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Flight School - Choosing the Right One

It wasn't until 1926 when the Air Commerce Act was signed into law by Calvin Coolidge did licensing pilots become a requirement.
With this additional requirement, the first Flight School came into existence around the same time to help students pass the FAA's exam.
There are a number of different types of certificates and ratings offered by flight schools - from a Sport Pilot License to Air Transport Pilot License.
A Private Pilot Certificate requires a minimum of 35 hours of flight training and a Commercial Pilot Certificate requires at least 120 hours.
Each school is required to give their students both ground training, which consist of an instructor teaching in the class room and air training in which you pilot the plane with the instructor.
The flight training schools themselves can be licensed under FAR Part 61 or FAR Part 141.
FAR 141 flight schools can only have the "141" designation if the school and training syllabus are approved by the FAA.
Plus the quality of student performance is measured through progressive flight exams throughout their training.
Training is documented to FAA standards.
Training conducted according to FAR Part 61 typically requires more hours for licensing than FAR Part 141, but stage checks (flight exams throughout training) are not required.
At the completion of the specific program, the student pilot must take an FAA checkride to obtain a license or rating.
If you plan on a career as a pilot, you will most likely train under FAR Part 141.
If you are an international student, the US State Department requires you to also train under FAR Part 141 regulations.
Now the next step is how to determine a flight training school that best suits you needs.
The basic steps below, will help you make a good choice.
1.
Create a Checklist to use to evaluate each school you think you may be interested in attending.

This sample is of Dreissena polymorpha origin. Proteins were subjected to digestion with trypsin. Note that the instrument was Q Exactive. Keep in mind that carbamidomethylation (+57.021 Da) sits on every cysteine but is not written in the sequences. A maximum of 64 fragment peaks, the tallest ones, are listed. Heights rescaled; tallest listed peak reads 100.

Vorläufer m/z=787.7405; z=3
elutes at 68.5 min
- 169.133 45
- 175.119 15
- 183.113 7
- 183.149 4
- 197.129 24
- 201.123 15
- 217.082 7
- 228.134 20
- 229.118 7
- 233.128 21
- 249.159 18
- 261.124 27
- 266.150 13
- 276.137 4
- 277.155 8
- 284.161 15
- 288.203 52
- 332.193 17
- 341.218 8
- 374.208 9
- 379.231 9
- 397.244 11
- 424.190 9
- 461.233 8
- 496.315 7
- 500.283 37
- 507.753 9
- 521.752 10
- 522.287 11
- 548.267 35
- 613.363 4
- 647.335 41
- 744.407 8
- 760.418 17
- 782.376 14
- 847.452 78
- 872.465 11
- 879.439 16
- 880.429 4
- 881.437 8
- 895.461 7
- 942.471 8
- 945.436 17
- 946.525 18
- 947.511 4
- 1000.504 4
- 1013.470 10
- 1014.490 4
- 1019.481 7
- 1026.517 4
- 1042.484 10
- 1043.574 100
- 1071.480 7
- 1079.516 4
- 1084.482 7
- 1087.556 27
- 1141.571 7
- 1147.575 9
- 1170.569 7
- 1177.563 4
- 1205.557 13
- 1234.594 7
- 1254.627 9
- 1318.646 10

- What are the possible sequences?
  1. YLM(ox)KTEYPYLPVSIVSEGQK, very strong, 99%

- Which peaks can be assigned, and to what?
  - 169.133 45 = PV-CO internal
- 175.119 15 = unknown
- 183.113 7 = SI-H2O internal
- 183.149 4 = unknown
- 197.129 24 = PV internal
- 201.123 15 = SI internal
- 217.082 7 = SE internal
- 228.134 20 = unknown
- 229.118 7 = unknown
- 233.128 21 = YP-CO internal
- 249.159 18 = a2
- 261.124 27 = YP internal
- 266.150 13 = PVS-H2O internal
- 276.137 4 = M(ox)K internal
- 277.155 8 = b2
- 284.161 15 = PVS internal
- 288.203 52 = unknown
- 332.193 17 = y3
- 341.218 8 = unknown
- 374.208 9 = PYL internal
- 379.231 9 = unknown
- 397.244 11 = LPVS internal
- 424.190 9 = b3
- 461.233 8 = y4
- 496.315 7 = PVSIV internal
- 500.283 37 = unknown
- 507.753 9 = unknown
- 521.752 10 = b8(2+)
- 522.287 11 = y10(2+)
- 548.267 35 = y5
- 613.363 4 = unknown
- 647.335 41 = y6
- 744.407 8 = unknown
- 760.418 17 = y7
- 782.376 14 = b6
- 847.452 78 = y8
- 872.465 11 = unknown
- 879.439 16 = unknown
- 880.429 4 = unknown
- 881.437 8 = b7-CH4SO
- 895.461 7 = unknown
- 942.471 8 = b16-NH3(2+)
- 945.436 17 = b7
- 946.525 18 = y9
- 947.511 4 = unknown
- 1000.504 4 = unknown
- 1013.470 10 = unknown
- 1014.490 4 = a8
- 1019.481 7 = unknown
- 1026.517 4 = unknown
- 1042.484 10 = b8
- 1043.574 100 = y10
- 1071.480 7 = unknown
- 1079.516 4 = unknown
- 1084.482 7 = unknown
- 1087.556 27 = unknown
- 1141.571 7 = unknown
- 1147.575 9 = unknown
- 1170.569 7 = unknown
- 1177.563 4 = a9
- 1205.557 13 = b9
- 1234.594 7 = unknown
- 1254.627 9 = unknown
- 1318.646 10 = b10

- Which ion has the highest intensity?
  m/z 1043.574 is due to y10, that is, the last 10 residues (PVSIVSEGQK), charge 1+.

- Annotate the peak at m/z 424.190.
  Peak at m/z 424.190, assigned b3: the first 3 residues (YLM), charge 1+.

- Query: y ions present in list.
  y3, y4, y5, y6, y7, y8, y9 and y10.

2.
Check out these schools web sites for more information.
Then call or email to request more information from them..
Be sure to tell them if you have already logged any hours or if you have achieved any flight certificates.
Also, be sure to let the school know what your goal is - recreational flying or career flying.
Some flight training organizations are small and have part-time instructors.
This might be perfectly adequate to train you to be a weekend flyer, but probably not what you want if you expect to end up flying B-767s for an airline.
And if your goal is professional, career flying, you may want to ask if the flight school is accredited by a national accreditation agency - an accredited school has to have high standards in quality of instruction, accuracy in their marketing, and must be strong financially.
If you plan to re-locate for your schooling, another good question is the cost of living in the area.
If you are like many flight training students, you will most likely be on a budget, so you'll probably prefer your training in an area where you can live modestly.
It would, of course, be preferable if the locale has apartments available at a low cost, plus has great recreational opportunities: After all, you'll probably be living there for a year.
Another good question concerns the weather - does the area offer excellent weather? If not, you will most likely find that you're not able to fly as often as you wish because of bad weather.
That means it will quite possibly take you longer to complete your flight training in, for example, Oregon and Indiana than it will in Florida simply because of the weather.
Also, be sure to ask about the training aircraft.
You'll want many aircraft - and newer ones.
Older aircraft are more often "down" for maintenance, which, again, means you may not be able to fly as often as you'd like - thus, extending the time necessary for you to become certified...
3.
If possible, visit your top two or three schools on your list.
Talk to instructors and students and ask to see the training aircraft.
Do you like the way the school "feels?" Do you feel you would fit in and be comfortable studying and flying there?.
Of course, if you're an international student wanting to come to the US for flight training, you may not be able to visit.
In that case, be sure you talk to an Admissions Officer and ask all your questions - and don't hesitate to ask for advice, if you're not sure how to proceed with your flight training.
An Admissions Officer at the flight school will be able to advise you, based on what your goals are.
4.
Once you're comfortable with choosing a school and you've found one that meets the checklist that you created in step 1, you'll also want to get a written agreement with costs and the courses or programs you'll be receiving.
5.
Now that you've gone through this most important selection process, get ready to study hard, learn new and exciting things, and have the time of your life! You'll probably very quickly learn why so many pilots say "flying is my passion.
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